Also, copper cables can carry electrical surges (such as from lightning strikes), and airborne electrical noise. Electrical surges can cause great damage, and noise can cause the network performance to degrade (as it can cause bit errors).
If possible use fiber-optic cables for any long run of networking media. They tend to produce fewer problems, and allow for easy upgrades (as they have a much greater bandwidth than copper-based cables).
Question: How do you connect a fiber-optic cable to a connector?
It takes a little bit of skill, but basically it is just glued onto the end.


Question: And, how do you get an RJ-45 connec-tor onto twisted-pair cable?
You strip about 0.5 inch of the outer jacket and fan-out the wires in the correct order. Next you push them fully into the RJ-45 con-nector, and finally use the special crimping tool to clamp the cable, and make the required contacts. No soldering is involved.
Question: Why do they put cables in the ocean? Can't they just use satellites?
Satellites can transmit at hundred of megabits per second. The data which travels between continents is increasing all the time, and can be many tens of gigabits per second. Thus satellite systems would require hundreds of channels to be able to cope with the capacity. A fiber optic system has an almost infinite bandwidth, which is typically limited by the electronics that it uses, and having to boost the laser signal at regular intervals. Thus satellite communications provide a good short-term solution, but nothing can really beat fiber optic transmission. A big problem with fiber optic cables under the sea is that the seabed is forever moving, which eventually ends up break the cable. Thus cables have to be re-run at regular intervals.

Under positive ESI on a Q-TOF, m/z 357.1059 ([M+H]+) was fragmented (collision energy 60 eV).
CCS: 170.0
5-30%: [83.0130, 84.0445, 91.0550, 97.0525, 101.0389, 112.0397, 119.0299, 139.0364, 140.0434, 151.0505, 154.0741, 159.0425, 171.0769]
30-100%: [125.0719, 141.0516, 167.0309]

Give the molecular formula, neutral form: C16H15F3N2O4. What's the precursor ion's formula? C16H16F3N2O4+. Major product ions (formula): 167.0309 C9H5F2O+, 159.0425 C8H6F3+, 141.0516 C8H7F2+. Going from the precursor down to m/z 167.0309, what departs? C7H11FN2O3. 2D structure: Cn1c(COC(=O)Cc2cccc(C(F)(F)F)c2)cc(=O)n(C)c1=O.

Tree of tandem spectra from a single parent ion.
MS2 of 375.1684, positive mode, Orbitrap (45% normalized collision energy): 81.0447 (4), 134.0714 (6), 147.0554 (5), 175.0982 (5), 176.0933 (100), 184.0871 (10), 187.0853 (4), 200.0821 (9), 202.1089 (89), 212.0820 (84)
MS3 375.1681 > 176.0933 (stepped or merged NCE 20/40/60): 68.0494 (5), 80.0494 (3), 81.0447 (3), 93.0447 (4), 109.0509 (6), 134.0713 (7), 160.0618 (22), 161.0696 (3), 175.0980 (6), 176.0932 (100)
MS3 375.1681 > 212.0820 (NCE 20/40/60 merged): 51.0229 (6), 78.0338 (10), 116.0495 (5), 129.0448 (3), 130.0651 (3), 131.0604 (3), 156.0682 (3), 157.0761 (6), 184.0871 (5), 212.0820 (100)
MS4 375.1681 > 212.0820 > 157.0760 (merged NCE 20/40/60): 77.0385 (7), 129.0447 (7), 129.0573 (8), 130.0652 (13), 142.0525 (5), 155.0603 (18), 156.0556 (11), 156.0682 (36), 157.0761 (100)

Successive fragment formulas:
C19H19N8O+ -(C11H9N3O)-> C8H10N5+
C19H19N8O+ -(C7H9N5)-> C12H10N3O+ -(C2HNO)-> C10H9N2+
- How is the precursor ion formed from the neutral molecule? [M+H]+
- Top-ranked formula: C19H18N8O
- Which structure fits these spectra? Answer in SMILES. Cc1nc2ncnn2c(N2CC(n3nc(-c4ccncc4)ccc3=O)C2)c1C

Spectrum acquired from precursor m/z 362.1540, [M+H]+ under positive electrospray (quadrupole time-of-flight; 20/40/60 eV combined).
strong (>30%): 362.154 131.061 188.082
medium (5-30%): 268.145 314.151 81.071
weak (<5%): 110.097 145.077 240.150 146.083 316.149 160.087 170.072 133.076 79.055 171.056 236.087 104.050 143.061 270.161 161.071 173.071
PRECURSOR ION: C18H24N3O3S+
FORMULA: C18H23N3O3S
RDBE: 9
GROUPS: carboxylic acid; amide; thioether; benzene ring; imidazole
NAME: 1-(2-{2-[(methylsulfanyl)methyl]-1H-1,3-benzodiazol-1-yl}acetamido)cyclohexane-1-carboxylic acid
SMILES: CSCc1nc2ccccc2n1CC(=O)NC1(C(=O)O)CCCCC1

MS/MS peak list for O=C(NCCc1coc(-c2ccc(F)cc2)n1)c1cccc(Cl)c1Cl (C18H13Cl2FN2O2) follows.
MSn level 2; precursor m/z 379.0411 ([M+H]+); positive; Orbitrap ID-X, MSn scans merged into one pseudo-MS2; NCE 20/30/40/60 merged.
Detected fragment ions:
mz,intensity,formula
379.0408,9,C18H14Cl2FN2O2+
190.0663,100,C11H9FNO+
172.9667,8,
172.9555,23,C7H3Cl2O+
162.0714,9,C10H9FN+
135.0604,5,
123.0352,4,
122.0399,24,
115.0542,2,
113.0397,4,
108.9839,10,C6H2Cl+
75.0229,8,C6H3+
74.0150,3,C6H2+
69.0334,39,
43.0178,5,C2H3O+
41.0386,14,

Question: I use a Dial-up connection from home, and an Ethernet connection at work. Is there any difference in the way that my applications operate?

None at all (when you use TCP/IP communications). TCP/IP provides the interface between the networking tech-nology and the application program, and have been designed so that the networking type is transparent to the application pro-gram, so, for example, it doesn't matter to a WWW browser that you connect to a modem or over a LAN.

DEAR OSI WIZARD. I can never remember the order of the OSI layers. Can you help me?
Well, you should try and learn the layers for their functionality, but if you can't here's a few OSI mnemonics that you can learn:

All People in Scotland Talk about is Neeps, Dumplins and Potatoes. Can you think of any other?
Neeps - Scottish for Turnips.
Question: Can you define the functions of the seven layers
Well, here goes:
Application. Provides application programs, such as file transfer, print access and electronic mail.
Presentation. Transforms the data into a form which the session layer and the application layer expect. It can perform encryption, translating character sets (such as converting binary values into text for transmitting a binary program over a text-based system), data compression and network redirections.
Session. Setting up, maintaining and closing down of a session. It should not depend on any specific transport or network layer, and should be able to communicate as if the session was created on a stand-alone computer (that is, the network is transparent to the session layer).
Transport. Provides for reliable end-to-end error and flow control. The network layer does not validate that the data packet has been suc-cessfully received, thus it is up to the transport layer to provide for error and flow control.
Network. Defines the protocols that are re-sponsible for delivering the data to the required destination.